The Covid-19 pandemic forced many companies to close their doors or temporarily reduce their operations. Many suffered serious financial losses as a result and have sought money under their commercial property insurance policies. In this case, under our diversity jurisdiction, we address two insurance coverage issues that arise as a result of the partial closure of the Ritz-Carlton Hotel in Dallas, Texas. In Crescent Plaza Hotel Owner, LP v. Zurich American Insurance Company No. 21-1316, United States Court of Appeals, Seventh Circuit (December 9, 2021), Seventh Circuit dealt with three Covid cases and no coverage was found and rejected creative arguments raised by the plaintiffs' lawyers.
FACTS AND PROCEDURE HISTORY
Covid-19 pandemic and closure order
When the covid-19 pandemic spread in the United States in March 2020, the Dallas County Government issued several orders restricting the activities of local businesses.  Complaining Crescent Plaza Hotel Owner, LP owns the Ritz-Carlton in Dallas. The hotel offers rooms and suites, a restaurant and bar, public event space and other amenities, including a lounge, spa and fitness center. Crescent claims that covid-19 made the air in the hotel unsafe and reduced the functional space available on the premises, which caused significant loss of revenue. Crescent also claims that it took costs to install plexiglass partitions and hand alcohol stations, to display signs throughout the hotel and to move furniture to enable social distancing. a general commercial property insurance to Marriott International – the operator of the hotel – for the period April 1, 2019 to April 1, 2020. Crescent claimed that its losses are covered by several different provisions, almost all of which require "direct physical loss or damage" to covered property. another one-year insurance for Marriott – again including Crescent as an additional insured – which took effect on April 1, 2020. That insurance was largely identical to the 2019 version, but it added an exemption for losses attributable to any communicable disease including On appeal, Crescent has offered no reason to doubt that this exclusion will block coverage under the 2020 policy. , fungi, spores or other microorganism of any type, nature or description , including but not limited to any substance whose presence poses a real or potential threat to human health. " 2020 policy coverage. Crescent sued for breach of contract and a declaratory judgment that its losses were covered by the insurance. Zurich decided to dismiss and the district court held that the phrase "direct physical loss or damage" requires either "a permanent [dispossession] of the property due to a physical change .. or physical ] damage on the property that requires repair. ” Since Crescent could not claim either, the court granted the application for inadmissibility.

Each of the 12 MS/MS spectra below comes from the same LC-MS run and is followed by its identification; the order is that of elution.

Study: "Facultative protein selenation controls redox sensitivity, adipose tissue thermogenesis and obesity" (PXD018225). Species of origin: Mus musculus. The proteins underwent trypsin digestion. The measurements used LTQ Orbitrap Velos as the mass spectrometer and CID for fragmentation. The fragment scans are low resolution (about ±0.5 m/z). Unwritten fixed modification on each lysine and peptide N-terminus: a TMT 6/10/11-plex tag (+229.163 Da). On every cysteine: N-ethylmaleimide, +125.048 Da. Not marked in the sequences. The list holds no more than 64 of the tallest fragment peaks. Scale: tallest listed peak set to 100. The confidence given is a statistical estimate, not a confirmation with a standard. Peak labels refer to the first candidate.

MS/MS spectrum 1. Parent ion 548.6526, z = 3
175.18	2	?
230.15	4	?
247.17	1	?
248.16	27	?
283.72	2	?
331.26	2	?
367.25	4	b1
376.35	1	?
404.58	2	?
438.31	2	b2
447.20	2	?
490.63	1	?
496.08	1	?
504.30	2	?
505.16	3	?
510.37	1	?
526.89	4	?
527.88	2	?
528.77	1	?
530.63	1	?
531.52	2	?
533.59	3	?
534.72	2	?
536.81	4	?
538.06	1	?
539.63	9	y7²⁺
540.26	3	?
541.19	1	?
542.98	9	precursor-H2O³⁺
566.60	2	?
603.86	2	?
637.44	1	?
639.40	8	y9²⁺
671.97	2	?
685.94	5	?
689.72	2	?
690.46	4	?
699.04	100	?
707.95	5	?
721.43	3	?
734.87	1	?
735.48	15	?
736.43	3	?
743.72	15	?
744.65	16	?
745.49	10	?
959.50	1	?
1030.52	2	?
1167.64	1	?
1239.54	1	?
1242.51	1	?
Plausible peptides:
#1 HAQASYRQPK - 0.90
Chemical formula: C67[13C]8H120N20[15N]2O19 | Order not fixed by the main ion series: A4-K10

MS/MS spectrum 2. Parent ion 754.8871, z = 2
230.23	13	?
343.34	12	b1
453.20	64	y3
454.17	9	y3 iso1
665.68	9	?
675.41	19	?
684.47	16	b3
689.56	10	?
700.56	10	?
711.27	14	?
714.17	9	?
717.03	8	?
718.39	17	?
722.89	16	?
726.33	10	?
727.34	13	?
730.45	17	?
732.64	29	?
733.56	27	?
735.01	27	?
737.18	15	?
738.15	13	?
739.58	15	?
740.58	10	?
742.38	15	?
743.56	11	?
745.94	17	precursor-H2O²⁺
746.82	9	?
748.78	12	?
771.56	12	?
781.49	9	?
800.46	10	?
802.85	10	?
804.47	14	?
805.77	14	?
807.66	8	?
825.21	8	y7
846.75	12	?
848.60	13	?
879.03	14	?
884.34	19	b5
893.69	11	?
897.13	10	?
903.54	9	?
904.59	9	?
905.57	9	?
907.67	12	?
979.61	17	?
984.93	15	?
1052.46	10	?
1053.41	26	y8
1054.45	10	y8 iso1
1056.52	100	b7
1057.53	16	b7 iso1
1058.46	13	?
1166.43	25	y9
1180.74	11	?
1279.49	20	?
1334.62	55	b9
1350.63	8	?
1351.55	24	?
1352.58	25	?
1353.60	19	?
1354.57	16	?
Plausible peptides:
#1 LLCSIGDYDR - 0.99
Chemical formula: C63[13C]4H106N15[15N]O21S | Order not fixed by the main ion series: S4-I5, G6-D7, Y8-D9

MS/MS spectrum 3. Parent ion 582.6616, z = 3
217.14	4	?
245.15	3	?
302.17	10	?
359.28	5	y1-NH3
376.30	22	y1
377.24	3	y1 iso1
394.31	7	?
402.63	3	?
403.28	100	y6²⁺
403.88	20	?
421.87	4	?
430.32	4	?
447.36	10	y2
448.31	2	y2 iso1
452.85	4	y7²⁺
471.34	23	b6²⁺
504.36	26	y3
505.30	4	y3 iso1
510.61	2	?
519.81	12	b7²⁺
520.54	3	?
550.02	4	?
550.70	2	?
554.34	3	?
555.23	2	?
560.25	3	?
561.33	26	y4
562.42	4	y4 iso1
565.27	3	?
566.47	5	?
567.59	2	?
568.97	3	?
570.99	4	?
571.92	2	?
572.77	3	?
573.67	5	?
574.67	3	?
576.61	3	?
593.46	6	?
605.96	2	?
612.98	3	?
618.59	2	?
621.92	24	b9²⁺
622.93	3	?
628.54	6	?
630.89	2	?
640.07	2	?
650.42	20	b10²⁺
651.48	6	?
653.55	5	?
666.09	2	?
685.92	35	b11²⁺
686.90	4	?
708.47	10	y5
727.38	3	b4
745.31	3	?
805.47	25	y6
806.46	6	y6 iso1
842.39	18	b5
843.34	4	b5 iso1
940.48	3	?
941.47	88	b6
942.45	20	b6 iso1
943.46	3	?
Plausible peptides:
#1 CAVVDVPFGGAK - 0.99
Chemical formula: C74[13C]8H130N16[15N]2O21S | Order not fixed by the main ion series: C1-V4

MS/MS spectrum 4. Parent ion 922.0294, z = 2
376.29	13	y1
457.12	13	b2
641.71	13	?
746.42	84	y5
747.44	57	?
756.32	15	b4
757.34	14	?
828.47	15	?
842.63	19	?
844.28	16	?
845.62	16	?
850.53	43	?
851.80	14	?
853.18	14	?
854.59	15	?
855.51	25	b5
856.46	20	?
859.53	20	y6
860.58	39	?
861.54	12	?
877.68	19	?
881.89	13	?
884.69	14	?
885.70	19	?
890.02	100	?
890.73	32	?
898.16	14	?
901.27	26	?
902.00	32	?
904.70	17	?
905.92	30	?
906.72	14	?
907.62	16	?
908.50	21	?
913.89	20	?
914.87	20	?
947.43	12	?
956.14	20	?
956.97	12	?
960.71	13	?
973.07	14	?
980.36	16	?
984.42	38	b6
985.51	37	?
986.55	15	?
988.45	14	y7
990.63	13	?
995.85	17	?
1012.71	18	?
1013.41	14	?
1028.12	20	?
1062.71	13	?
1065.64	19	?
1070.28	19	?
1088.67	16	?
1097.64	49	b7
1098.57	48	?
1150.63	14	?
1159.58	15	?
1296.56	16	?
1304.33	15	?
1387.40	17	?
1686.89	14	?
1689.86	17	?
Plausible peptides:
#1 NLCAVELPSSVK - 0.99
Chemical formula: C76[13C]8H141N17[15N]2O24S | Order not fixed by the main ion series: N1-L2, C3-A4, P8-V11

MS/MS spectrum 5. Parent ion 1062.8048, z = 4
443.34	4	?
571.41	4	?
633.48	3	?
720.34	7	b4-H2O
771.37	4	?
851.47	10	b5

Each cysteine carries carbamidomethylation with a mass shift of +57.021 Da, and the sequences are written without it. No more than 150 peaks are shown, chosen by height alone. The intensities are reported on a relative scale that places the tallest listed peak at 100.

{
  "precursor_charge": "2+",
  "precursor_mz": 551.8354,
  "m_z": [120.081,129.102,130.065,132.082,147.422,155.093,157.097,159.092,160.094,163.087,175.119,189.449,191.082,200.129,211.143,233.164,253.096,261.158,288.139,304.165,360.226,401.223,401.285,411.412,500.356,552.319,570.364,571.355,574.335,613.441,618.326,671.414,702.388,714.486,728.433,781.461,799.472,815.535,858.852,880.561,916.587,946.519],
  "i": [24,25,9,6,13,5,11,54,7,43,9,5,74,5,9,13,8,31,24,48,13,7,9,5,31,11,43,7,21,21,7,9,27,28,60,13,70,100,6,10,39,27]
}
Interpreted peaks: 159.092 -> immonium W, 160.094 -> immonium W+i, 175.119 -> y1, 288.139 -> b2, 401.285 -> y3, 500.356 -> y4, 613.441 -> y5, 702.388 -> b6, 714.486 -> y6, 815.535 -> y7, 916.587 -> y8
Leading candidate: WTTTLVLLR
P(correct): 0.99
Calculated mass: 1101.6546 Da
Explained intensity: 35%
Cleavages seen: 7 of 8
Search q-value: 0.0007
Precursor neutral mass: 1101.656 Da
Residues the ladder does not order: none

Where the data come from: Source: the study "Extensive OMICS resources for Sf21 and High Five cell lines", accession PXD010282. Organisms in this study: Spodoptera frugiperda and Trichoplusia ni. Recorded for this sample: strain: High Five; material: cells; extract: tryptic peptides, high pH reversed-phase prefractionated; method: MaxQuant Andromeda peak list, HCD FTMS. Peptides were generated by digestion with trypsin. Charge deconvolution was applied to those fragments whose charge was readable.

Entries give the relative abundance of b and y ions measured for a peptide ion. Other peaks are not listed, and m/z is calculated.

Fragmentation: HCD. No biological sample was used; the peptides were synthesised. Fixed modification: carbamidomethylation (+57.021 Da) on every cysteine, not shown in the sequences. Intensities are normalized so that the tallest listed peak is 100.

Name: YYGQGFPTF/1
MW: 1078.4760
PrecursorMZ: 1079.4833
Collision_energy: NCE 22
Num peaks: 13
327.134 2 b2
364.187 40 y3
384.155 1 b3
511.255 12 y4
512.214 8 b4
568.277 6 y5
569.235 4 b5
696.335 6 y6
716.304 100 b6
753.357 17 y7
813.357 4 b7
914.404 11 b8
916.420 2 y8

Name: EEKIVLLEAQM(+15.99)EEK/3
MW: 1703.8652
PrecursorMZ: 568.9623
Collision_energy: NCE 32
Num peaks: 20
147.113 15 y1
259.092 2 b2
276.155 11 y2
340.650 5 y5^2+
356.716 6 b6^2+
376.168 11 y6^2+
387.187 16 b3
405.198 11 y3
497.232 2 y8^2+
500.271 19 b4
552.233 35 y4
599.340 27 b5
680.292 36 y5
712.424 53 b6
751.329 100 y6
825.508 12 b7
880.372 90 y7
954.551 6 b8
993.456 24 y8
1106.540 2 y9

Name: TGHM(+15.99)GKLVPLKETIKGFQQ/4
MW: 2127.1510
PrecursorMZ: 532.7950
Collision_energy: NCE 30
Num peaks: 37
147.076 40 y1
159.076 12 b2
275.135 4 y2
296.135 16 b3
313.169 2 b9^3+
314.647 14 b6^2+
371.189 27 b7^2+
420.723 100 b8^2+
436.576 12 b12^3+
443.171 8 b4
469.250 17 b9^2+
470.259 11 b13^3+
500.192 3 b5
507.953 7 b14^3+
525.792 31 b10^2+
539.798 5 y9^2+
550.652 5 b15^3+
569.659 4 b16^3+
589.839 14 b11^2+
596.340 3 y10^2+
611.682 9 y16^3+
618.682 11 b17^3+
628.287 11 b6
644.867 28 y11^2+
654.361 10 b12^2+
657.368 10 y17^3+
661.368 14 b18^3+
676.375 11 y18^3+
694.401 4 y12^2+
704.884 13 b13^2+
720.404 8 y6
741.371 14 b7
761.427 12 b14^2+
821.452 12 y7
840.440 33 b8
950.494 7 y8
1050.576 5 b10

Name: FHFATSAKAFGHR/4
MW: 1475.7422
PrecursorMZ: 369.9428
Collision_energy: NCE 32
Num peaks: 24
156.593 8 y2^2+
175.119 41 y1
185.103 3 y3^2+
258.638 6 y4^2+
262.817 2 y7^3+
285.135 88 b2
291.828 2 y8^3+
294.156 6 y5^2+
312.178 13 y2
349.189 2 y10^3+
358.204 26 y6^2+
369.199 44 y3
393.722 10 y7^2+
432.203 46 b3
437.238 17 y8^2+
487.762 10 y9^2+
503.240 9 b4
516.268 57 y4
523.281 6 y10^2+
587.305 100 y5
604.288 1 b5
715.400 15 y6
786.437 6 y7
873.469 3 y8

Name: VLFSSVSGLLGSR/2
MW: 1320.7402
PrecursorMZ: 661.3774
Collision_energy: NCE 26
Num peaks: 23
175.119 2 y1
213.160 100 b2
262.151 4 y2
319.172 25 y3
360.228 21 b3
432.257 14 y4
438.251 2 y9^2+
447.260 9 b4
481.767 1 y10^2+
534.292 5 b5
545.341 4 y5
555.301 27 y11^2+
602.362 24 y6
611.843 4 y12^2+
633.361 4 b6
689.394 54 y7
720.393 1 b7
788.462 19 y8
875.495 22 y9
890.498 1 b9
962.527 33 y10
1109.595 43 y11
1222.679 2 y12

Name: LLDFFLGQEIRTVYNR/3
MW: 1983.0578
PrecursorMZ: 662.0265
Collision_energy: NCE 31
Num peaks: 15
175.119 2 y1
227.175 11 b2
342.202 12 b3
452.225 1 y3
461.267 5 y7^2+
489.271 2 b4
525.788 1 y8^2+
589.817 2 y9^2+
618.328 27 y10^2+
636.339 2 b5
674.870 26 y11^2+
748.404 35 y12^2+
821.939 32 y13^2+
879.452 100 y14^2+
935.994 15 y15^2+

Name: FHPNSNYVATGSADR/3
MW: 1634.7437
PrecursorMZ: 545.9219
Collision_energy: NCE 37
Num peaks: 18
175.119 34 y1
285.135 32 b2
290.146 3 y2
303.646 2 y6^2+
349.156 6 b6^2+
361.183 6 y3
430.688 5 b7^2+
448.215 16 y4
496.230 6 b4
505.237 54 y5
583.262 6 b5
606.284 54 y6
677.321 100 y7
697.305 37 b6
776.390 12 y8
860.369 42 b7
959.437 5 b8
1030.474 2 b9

The first question presented is whether Crescent has alleged direct physical loss or damage to its property. The Seventh Circuit concluded that it did not.
The exclusion of microorganisms in Crescent's policy provides a second, independent basis for denying coverage. Even if the district court did not take up the exclusion, a court of appeal can confirm on any basis supported by the protocol, as long as the other party had the opportunity to be heard in the matter.
Role of Exclusions
In an insurance case, the burden is initially the insured to show that its damages are covered. Once that showing has been made, the burden shifts to the insurer to establish that an exemption applies. Exclusions are read closely and only apply if their application is clear and free from doubt.
Exclusion of microorganisms
The exclusion of microorganisms occurs in both the 2019 and 2020 policies issued by Zurich for Crescent's hotels. Crescent does not deny that its alleged losses arose from and were related to the coronavirus. The question is whether the virus qualifies as a "micro-organism" under the terms of the exemption.
The existence of several dictionary definitions does not force the conclusion that a term is ambiguous. Nor does Crescent's assertion that viruses – unlike mold, fungi and the other categories specifically mentioned in the exemption – are not living and do not have cells. The question is how an ordinary reader or policyholder, not a scientist, would understand the term as it is used in insurance. An ordinary reader, unfamiliar with the nuances of microbiology classification debates, would probably not be able to deal with the virus' lack of cell structure to determine if the losses they cause fall under the exemption. The average policyholder would be puzzled by Crescent's theory that the exemption excludes losses caused by bacteria but not those caused by viruses.
The context in which the term "micro-organism" is used in this insurance confirms that the exemption unequivocally applies to viruses. The context and language clearly signal that the exemption applies to losses caused by viruses. The relevant language is deliberately broad, covers microorganisms of any type, nature or description, and applies broadly to all substances whose presence poses a real or potential threat to human health, which the coronavirus undeniably does.